Students use QR codes for a Clitheroe quarry project

QR codes scanning success

Children from Pendle Primary have applied the quick response codes to their study of the Salthill Quarry.

A system of adding QR codes to the existing numbered posts at the Salthill Quarry in the United Kingdom has been created by Reserves Officer Phil Dykes from the Lancashire Wildlife Trust.

The program was created in order to help with a project for the students at the Pendle Primary School.

The reserves officer came up with the concept of adding the QR codes to the posts in order to make it possible for the students to obtain additional information about each of the individual areas of the Clitheroe reserve. He explained that while there was already some print information available, it is not uncommon for visitors to the site to make their way through it without obtaining a copy or without bringing it with them, which could effectively take away from the overall experience.

Reserves Officer Dykes used QR codes to make sure that everyone would always have the information available to them.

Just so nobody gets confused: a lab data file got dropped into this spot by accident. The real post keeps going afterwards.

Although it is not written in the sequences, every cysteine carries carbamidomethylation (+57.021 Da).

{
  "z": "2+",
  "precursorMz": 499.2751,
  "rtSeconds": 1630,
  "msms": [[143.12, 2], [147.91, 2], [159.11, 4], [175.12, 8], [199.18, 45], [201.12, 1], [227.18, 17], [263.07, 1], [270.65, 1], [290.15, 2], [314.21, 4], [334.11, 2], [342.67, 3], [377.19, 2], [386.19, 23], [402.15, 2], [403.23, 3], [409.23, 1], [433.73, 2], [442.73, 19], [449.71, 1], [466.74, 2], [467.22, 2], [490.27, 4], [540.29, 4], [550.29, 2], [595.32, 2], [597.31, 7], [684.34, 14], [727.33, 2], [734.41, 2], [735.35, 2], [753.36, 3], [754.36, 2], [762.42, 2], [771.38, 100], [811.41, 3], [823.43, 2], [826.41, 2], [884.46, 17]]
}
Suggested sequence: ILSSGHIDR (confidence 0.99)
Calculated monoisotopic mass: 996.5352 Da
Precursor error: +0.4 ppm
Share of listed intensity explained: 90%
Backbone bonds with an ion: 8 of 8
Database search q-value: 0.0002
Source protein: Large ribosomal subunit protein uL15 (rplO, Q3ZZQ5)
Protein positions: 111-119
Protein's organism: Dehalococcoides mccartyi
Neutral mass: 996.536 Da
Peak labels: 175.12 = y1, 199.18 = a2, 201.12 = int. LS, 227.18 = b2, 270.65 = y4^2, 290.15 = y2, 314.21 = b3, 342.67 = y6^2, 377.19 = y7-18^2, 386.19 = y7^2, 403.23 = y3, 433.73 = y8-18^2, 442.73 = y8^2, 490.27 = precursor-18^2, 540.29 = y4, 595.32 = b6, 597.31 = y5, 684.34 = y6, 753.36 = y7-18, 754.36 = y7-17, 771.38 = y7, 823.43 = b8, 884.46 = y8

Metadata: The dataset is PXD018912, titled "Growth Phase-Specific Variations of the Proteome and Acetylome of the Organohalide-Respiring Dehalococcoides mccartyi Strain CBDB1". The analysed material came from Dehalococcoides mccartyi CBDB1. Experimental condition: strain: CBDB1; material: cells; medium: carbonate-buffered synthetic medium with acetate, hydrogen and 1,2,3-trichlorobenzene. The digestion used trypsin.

QR codes scanning successHe explained that “We have an information leaflet based on the 10 marked posts around the reserve, which is available from the local Tourist Information Office, but many visitors arrive without a copy.” This gave him the idea to make the information available to anyone who already had a smartphone or an iPad, so that they could scan the QRcode in front of them and have all of the information presented to them on their mobile screens.

He also added that his goal was to ensure that the information that was provided through the quick response codes was relevant to all visitors, regardless of their ages. Therefore, he enlisted the assistance of the students at Pendle Primary, who were keen to help out, under the guidance of their teacher, Richard Waterhouse.

The children, each in year 6, visited the reserve with the Reserve Officer, so that they could obtain information for each of the areas that would be receiving QR codes. They then came up with all of the information that they felt was the most important to share with regards to each of those ten different locations. From that, Reserve Officer Dykes selected the most interesting points for sharing and linked those to the barcodes that were displayed on the signs.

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